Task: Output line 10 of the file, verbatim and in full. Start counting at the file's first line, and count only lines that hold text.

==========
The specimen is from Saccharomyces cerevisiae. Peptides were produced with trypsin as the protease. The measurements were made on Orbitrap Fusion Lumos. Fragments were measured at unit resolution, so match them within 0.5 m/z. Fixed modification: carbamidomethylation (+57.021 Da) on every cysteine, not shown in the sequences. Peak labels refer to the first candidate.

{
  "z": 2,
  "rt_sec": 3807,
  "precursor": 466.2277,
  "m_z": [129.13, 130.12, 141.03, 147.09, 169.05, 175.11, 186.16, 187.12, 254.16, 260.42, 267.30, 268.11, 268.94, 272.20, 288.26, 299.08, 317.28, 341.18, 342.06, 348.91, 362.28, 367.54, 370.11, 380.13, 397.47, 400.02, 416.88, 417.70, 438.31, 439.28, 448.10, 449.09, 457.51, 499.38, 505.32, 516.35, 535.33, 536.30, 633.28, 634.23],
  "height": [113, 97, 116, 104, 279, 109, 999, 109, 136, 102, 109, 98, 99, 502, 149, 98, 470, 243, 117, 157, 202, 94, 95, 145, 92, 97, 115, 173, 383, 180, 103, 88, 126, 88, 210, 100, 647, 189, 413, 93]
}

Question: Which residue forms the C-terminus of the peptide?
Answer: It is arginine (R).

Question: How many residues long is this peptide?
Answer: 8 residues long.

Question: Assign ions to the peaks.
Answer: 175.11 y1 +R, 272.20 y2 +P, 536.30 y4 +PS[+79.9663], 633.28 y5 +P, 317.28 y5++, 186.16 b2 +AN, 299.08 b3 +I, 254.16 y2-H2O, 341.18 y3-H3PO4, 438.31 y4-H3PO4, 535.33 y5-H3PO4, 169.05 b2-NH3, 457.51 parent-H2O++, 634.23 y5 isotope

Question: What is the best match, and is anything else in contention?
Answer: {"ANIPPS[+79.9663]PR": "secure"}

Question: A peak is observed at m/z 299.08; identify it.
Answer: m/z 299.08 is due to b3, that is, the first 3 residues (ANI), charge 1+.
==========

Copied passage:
Answer: It is arginine (R).